Traffic-enforcement cameras have been a common sight in Davenport for 13 years, but now the city is using new cameras for a different purpose: to help prevent and solve violent and property crimes.

Davenport in the past month has begun a pilot project with 18 cameras at four intersections on Washington Street south of Locust Street. The city purchased the cameras for nearly $54,000 as part of a larger neighborhood-revitalization program that also includes street and sidewalk improvements.

The idea is to see to what extent the cameras prevent crime, and how much they assist police in solving crimes that do occur.

But police surveillance cameras, in general, are not particularly good at deterring crime. They can be effective in certain circumstances, but not in the way Davenport is using them.

It was a sign of the times when the Downtown Davenport Partnership announced last month that it would replace the River Roots Live outdoor music festival – after a 12-year run – with a multi-venue indoor festival called Alternating Currents.

Consider what’s happened over the past two years. The Mississippi Valley Blues Festival was canceled in 2015 because of financial difficulties at its parent organization. The motorcycle-themed Rally on the River, a fixture on the riverfront for more than two decades, didn’t return in 2016.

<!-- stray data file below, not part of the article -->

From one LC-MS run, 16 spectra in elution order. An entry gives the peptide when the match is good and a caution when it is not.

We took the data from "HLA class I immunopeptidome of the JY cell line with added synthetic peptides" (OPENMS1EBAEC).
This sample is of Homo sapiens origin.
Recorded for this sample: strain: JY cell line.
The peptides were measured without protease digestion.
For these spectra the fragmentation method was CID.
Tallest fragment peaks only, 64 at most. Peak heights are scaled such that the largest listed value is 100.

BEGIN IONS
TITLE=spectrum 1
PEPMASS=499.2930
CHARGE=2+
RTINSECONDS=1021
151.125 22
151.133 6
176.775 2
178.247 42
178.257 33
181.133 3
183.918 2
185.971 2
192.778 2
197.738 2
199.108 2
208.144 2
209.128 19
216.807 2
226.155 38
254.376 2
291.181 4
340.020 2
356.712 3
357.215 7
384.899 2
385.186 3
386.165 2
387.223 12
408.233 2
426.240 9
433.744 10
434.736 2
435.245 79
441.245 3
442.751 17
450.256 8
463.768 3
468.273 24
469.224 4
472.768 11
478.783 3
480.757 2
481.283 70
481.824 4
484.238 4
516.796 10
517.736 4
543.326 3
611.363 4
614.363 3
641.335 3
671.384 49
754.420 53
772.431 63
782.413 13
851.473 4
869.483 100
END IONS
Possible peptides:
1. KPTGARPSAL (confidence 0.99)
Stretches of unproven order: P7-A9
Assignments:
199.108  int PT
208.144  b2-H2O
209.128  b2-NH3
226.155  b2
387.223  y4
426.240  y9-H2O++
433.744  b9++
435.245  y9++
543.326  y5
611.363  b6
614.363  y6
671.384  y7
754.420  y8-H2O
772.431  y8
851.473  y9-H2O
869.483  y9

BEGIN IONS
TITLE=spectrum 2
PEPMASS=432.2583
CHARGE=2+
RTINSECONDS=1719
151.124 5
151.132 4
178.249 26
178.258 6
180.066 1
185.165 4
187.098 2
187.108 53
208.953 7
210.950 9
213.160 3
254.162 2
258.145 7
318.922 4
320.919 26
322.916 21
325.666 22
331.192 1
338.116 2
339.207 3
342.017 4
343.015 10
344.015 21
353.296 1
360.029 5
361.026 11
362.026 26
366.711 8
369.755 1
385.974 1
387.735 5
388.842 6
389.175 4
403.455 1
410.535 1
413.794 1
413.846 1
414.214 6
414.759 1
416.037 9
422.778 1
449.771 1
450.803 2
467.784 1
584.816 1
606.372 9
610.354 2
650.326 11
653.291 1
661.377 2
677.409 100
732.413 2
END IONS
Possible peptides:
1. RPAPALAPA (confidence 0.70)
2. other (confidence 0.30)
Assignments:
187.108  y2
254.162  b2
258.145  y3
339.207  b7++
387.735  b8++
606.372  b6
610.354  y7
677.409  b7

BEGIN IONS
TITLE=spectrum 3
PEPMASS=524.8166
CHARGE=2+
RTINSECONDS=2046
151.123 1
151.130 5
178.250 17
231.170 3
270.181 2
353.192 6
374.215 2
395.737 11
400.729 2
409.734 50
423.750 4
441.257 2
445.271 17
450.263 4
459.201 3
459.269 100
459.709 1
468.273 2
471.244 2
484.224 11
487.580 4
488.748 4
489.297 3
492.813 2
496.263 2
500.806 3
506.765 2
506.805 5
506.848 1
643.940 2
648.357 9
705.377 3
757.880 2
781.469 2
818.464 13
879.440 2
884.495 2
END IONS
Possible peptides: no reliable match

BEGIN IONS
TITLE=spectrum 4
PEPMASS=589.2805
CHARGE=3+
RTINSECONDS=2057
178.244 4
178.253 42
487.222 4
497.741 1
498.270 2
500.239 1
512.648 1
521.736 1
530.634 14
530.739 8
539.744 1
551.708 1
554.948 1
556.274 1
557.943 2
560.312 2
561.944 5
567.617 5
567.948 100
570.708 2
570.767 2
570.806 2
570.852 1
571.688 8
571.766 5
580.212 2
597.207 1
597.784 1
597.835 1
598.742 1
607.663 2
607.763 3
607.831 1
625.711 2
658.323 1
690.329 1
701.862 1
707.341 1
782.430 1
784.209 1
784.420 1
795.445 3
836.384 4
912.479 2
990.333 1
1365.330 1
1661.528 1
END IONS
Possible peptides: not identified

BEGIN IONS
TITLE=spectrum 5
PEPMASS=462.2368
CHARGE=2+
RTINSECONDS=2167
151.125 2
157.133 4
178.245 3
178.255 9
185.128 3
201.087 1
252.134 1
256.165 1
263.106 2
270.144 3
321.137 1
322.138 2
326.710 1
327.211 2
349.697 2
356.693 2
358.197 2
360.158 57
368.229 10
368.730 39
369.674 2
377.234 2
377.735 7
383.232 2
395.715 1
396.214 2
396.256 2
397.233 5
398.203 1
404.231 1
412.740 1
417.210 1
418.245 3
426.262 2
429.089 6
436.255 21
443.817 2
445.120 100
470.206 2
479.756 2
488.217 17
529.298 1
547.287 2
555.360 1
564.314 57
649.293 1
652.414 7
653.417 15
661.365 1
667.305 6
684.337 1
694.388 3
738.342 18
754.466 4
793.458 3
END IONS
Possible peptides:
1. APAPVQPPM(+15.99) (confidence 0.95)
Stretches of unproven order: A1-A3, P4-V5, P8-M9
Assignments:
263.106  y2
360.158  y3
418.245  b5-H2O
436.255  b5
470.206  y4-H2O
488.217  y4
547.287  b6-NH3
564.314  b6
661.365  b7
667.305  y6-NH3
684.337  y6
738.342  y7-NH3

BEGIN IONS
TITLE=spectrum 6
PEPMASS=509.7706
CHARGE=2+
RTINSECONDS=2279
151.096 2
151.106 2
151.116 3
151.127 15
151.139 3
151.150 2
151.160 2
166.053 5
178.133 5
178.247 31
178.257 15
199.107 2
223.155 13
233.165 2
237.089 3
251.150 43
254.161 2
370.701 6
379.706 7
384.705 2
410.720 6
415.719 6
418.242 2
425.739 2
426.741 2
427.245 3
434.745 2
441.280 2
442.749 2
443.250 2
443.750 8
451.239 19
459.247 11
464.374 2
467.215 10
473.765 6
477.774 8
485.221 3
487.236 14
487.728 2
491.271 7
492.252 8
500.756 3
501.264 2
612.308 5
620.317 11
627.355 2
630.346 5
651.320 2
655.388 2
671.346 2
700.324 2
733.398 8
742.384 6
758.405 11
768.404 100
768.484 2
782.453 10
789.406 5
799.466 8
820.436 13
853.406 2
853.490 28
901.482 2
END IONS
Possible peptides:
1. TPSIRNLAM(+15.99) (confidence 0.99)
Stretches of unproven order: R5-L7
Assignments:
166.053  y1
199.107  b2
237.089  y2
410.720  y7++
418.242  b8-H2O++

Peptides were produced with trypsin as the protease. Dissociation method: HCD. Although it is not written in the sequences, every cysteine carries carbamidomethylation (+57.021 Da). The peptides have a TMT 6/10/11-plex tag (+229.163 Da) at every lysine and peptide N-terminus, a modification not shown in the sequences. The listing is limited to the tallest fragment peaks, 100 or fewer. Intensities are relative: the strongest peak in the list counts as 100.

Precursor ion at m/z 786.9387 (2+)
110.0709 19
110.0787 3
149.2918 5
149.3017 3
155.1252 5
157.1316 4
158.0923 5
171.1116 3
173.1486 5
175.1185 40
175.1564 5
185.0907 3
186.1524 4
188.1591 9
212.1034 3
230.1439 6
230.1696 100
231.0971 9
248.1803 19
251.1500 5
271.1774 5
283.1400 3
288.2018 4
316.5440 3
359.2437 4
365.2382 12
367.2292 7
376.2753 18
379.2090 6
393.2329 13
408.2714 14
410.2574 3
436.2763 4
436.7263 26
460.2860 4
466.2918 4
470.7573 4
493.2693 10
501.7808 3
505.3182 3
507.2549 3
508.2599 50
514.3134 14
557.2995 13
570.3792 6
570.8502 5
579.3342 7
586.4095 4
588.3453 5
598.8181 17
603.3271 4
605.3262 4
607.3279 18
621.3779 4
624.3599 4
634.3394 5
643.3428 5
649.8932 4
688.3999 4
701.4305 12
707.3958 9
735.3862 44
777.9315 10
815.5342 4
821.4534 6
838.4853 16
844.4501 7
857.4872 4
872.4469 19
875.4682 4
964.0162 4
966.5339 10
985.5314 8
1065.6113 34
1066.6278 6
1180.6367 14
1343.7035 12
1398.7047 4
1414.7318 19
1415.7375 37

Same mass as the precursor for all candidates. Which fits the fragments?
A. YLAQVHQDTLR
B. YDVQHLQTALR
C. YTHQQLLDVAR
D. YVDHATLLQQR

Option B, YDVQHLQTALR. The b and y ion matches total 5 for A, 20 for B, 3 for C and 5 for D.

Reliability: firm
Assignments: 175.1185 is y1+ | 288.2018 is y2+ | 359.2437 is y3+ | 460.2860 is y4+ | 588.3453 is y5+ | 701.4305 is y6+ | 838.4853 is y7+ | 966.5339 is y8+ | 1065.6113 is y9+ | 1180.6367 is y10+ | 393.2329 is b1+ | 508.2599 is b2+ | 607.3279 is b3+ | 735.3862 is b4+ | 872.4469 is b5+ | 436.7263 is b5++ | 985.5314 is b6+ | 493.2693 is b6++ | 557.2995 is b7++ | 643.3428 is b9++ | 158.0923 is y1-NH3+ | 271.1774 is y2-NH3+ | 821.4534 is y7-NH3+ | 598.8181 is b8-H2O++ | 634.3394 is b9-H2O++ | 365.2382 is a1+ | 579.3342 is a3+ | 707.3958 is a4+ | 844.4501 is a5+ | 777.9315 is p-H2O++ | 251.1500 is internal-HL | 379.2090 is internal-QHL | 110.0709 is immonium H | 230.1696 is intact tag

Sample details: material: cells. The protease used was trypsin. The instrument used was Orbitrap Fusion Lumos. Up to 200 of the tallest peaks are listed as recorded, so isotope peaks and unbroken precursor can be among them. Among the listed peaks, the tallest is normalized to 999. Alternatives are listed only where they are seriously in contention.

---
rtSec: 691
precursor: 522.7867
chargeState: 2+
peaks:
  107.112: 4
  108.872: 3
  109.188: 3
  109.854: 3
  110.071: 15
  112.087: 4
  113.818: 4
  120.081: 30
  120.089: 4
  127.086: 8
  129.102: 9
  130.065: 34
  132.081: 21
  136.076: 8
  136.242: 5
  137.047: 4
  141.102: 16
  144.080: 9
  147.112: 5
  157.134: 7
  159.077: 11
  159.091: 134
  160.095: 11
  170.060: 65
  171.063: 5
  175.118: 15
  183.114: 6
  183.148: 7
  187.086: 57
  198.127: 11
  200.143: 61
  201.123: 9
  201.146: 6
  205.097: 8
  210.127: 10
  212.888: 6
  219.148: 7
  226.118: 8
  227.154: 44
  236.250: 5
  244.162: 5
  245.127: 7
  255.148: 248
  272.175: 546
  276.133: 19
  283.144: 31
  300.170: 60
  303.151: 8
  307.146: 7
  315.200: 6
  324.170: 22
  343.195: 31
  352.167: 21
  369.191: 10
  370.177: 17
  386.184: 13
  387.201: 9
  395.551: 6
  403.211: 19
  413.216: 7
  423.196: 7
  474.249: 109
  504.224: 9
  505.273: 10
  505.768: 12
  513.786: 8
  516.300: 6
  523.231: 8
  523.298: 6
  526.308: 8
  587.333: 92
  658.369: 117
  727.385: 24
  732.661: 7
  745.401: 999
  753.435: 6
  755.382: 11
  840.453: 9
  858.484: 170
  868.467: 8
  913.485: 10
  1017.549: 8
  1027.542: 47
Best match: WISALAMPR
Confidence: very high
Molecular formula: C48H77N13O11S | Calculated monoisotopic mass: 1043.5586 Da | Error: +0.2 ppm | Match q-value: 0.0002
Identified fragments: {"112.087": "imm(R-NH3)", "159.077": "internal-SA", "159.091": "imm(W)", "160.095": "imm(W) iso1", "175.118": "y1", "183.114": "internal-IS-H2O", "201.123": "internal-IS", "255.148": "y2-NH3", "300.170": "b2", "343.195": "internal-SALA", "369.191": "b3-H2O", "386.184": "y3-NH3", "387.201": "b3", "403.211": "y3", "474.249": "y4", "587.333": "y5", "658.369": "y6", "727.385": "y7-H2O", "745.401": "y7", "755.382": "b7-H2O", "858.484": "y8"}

All of these things reflect a simple reality: Outdoor festivals are expensive to put on, period, and the cost is much higher with headliner acts to drive attendance. Such events represent a serious financial gamble: Just the chance of rain on one day can depress turnout enough to put a festival in the red, and Mississippi River flooding can force an expensive change of venue.

But let’s not mourn River Roots Live too much. If its death underlines the inherent risk of outdoor musical festivals, its replacement shows just how vibrant the Quad Cities music scene has become.

Glancing at the song titles for Lewis Knudsen’s upcoming release Philip, you can see a thread of religion: opener “All My Sins,” “Heaven on Earth” in the middle, and closer “Jesus & Mary.”

That last one, a gentle piano ballad, carries the most weight with its position and unmistakable Christian icons. Except ... it’s not Jesus’ mother that the title references. And, in a clever twist, the song makes no mention of God, stripping the stories down to human characters and relationships.

Singing with equal parts ache and love, the Quad Cities-based Knudsen describes partners in biblical terms: “Well it feels like you’re Adam / and it feels like I’m Eve. / I eat forbidden fruit / and you jump in after me.” And: “Well it feels like you’re Jesus / and I’m Mary Magdalene. / You’re the level-headed one, / I’m the one who makes a scene. / You love everybody, / I always charge a fee.”

There’s a lot to unpack from this simple song, and it’s a good summary of Knudsen’s songwriting strengths and the album overall. He’s full of surprises, and he takes many songs to interesting places a listener couldn’t possibly expect.